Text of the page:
Smarter policing not harsher policing, more job opportunities, higher wages, all play roles;  the impact of schools have been ignored in parsing the reasons for declining homicide rates.

I allowed kids to pick their own seats in my high school classroom. On day one a student picked the seat right in front of my desk. He was small for his age, too much acne, and the other kids used unkind language, today we’d call bullying.

One day he apologized before the class began.

“I’m sorry – I didn’t do my homework, I was practicing with my band.”

Offhandedly, I replied, “Is the band any good?”

The student, hesitantly, replied, “Yes.”

Me: “Do you have a cassette?”

The kid beamed, “Sure”

I gave the cassette to my son who has a friend who books acts, he said they weren’t bad, they should book performances at open mike venues and try and build up a following. I passed the info along to the kid.

Years later I was walking down a street and someone shouted, “Mr. G”

It was the same student.

Me: “Did you’re band make it …?”

Kid: Smiling, “We weren’t good enough, I was the sound guy, and I became a sound technician, make good money, thanks for the advice.”

We do our job and impact lives; usually we never know the impact we have.

 

 

 

 

 

 

 

Small High Schools versus Large High Schools: Burnishing and Tarnishing Reputations or Creating/Supporting School Structures That Work for Kids, Families and Teachers

“In the three decades since the release of the Nation at Risk report, the U.S. education reform effort has failed to achieve lift-off. Why is that so? Regardless of the reform strategy—whether new standards, or accountability, or small schools, or parental choice, or teacher effectiveness—there is an underlying weakness in the U.S. education system which has hampered every effort up to now: most consequential decisions are made by district and state leaders, yet these leaders lack the infrastructure to learn quickly what’s working and what’s not. They launch new initiatives with no detailed analysis of their effects. At best, they track aggregate measures such as overall proficiency and graduation rates, which can hide the consequences for the specific schools, or grades or subjects actually affected by their initiatives … For their part, philanthropists fund new initiatives in their local schools, and never know whether their funds have made a difference for children.

We are not lacking innovation in U.S. education. We lack the ability to learn from our innovations.” (Thomas J. Kane, Graduate School of Education, Harvard University)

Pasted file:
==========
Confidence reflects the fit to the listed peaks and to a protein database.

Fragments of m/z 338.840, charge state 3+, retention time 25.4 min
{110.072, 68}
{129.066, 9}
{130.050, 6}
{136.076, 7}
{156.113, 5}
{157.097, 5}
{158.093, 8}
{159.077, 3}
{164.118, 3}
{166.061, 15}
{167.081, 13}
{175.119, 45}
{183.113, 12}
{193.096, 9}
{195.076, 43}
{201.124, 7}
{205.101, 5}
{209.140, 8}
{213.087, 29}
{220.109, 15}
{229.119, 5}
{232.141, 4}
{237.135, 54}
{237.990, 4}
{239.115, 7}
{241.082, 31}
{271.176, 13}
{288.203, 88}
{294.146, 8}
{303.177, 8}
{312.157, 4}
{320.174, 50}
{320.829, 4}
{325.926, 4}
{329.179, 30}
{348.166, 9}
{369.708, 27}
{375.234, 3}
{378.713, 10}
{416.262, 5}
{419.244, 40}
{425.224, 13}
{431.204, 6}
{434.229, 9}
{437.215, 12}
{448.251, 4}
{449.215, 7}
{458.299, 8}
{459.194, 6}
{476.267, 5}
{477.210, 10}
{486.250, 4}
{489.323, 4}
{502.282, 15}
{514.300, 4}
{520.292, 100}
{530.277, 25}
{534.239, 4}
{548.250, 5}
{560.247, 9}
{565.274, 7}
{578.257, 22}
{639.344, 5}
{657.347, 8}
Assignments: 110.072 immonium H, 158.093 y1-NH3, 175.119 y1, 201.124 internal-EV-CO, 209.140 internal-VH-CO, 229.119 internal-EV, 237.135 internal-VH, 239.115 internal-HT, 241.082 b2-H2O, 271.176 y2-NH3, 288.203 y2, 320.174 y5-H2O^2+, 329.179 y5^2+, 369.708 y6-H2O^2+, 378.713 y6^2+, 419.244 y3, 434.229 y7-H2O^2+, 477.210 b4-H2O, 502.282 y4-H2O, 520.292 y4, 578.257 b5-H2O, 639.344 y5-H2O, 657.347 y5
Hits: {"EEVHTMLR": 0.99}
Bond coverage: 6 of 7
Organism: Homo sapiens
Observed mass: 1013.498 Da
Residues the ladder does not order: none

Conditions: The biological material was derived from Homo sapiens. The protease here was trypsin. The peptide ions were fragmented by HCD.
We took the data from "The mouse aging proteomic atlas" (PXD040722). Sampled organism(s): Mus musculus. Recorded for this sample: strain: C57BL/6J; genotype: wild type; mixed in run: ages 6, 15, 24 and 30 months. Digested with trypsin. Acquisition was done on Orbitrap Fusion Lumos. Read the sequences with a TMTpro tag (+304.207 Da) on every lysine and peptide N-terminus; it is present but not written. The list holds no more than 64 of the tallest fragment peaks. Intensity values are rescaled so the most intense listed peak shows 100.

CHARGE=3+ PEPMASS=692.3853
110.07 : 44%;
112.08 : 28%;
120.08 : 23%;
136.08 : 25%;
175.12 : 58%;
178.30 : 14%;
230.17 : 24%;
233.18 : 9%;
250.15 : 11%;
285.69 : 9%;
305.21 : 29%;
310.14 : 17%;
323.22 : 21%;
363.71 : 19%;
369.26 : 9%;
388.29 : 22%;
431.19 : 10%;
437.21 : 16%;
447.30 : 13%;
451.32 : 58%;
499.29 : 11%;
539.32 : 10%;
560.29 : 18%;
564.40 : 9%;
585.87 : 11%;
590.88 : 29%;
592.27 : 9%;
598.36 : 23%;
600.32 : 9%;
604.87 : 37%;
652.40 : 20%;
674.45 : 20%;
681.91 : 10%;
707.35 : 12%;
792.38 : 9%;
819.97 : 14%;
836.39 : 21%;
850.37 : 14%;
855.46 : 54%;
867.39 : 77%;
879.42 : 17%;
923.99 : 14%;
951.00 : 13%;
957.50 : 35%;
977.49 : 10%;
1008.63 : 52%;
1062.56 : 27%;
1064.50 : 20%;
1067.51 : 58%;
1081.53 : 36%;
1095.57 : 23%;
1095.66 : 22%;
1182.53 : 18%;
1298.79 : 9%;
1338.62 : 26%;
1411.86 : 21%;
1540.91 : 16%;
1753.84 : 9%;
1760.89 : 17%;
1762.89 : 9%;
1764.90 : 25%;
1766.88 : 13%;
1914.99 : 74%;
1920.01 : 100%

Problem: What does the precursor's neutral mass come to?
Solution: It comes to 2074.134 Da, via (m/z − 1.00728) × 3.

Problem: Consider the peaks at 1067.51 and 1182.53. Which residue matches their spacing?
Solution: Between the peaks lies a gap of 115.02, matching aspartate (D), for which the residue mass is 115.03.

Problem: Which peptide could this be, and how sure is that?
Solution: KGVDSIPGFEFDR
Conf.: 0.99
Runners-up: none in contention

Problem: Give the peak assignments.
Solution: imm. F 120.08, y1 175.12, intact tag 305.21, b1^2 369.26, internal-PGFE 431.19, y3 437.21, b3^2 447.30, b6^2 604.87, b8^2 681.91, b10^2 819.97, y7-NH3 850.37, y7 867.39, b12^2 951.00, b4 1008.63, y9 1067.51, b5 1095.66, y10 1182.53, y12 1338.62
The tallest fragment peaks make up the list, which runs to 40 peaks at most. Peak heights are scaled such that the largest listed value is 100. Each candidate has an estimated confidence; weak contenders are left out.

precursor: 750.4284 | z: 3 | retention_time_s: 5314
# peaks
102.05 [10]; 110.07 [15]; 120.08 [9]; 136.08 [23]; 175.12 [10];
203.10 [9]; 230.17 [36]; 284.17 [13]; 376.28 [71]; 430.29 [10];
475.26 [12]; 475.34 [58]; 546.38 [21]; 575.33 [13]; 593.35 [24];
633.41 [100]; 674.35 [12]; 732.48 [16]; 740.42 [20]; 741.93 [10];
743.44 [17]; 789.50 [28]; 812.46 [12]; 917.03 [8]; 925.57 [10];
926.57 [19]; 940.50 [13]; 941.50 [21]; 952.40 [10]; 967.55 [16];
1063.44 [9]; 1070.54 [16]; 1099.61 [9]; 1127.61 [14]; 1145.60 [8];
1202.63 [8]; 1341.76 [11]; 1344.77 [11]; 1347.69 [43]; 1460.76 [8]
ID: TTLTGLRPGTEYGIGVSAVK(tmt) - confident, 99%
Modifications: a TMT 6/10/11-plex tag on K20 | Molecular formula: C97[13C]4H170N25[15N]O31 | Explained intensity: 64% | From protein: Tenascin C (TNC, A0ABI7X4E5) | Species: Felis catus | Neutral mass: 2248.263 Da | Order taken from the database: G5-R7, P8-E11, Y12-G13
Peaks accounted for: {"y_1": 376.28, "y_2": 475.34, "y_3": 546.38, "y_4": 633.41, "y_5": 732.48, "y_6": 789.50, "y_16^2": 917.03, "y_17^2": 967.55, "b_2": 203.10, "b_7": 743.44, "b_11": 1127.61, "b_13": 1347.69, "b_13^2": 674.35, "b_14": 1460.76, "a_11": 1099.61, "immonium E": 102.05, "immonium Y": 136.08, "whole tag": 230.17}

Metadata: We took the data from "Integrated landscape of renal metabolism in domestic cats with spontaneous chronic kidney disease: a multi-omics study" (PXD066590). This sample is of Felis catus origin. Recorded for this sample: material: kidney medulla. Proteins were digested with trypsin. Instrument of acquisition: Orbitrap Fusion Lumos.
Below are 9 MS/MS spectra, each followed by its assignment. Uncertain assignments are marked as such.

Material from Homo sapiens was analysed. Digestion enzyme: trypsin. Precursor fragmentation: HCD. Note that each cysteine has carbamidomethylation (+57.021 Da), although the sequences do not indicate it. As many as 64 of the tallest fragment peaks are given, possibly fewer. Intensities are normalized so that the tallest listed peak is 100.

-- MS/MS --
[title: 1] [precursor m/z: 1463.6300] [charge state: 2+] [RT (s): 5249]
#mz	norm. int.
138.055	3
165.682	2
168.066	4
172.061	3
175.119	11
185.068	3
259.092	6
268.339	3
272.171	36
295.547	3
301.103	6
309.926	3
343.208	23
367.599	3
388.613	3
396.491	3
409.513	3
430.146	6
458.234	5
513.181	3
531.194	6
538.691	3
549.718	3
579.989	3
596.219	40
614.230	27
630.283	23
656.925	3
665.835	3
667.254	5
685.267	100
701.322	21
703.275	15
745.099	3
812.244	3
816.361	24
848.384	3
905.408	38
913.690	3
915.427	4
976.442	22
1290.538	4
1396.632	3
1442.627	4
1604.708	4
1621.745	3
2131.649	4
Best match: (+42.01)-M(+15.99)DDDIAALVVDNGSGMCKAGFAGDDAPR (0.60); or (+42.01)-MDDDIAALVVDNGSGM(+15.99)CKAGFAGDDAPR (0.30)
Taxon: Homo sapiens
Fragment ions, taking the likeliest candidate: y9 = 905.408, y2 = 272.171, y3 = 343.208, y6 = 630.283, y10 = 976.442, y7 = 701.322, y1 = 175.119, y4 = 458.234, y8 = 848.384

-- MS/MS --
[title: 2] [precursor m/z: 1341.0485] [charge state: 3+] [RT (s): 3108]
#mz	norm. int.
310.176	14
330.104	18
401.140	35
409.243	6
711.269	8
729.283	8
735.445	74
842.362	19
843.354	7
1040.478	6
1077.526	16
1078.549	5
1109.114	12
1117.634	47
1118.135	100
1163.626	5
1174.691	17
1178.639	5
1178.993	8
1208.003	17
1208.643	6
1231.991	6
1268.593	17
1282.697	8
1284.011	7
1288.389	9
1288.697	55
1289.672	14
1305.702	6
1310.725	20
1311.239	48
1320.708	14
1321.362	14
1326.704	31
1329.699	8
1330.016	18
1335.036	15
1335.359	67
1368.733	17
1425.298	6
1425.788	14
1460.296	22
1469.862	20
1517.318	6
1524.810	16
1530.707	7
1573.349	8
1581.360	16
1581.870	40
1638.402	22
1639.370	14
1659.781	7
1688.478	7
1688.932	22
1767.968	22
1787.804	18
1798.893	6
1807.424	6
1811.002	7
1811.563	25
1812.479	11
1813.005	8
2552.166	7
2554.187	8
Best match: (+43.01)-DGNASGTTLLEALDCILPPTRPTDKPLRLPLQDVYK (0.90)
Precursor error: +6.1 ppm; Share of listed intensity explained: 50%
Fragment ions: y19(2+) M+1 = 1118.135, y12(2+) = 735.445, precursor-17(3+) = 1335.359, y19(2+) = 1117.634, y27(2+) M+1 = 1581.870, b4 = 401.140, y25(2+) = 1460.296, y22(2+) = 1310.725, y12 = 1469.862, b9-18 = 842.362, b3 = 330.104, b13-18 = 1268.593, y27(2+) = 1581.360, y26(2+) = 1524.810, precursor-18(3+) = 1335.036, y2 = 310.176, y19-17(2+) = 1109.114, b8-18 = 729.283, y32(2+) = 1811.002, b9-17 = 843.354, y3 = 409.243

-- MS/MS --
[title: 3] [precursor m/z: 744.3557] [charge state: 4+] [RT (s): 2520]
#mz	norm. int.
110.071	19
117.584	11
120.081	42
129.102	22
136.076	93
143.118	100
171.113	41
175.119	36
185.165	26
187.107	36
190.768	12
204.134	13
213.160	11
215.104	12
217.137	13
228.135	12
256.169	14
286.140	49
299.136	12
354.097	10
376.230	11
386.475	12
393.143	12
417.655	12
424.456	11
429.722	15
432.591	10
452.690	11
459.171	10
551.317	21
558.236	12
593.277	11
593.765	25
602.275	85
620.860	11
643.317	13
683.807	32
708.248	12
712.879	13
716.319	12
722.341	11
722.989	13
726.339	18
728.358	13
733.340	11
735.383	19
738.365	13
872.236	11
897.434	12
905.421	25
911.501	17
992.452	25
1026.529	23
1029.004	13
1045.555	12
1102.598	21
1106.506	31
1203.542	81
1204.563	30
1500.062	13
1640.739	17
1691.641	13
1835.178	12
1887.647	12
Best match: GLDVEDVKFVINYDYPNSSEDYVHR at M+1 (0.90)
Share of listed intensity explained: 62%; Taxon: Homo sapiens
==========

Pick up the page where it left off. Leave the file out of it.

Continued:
A prime example of the paucity of meaningful analysis is the “small high schools of choice” (SSA). Small high schools, primarily created through the closing of large high school were not “invented” by the Bloomberg administration; in fact, small high schools have their roots in the 60’s. City as School, a collaboration between the Board of Education and the teachesr union was called an alternative high school and, it has flourished for half a century. Over the ensuing decades other small high schools opened and the Department created an alternative high school superintendent to service the atypical needs of these new models of schools. The Performance-Based Assessment Consortium was formed and the State granted a waiver from state exams for many of the alternative schools – in lieu of state exams (Regents and RCT) students were assessed by a portfolio of student work and a demonstration of proficiency at a roundtable – a group of teachers, critical friends and outsiders.

In the late eighties the Department began to close large high schools, Andrew Jackson High School became Campus Magnet and in the nineties the Department created the Chancellor’s High School District, a process to close dysfunctional large high schools and replace with small schools tied to community organizations. The seventeen small schools replaced four large high schools (Eastern District, George Washington, Taft and Theodore Roosevelt). A superintendent oversaw the schools and with a common school design. Each campus had a teacher center with an intensive emphasis on staff development. The Bloomberg administration ended the Chancellor’s District.

The Gates-funded New Century initiative invested $50 million into a large school closing/small school creation model. The grant was managed by New Visions for Public Schools and concentrated in the Bronx superintendency.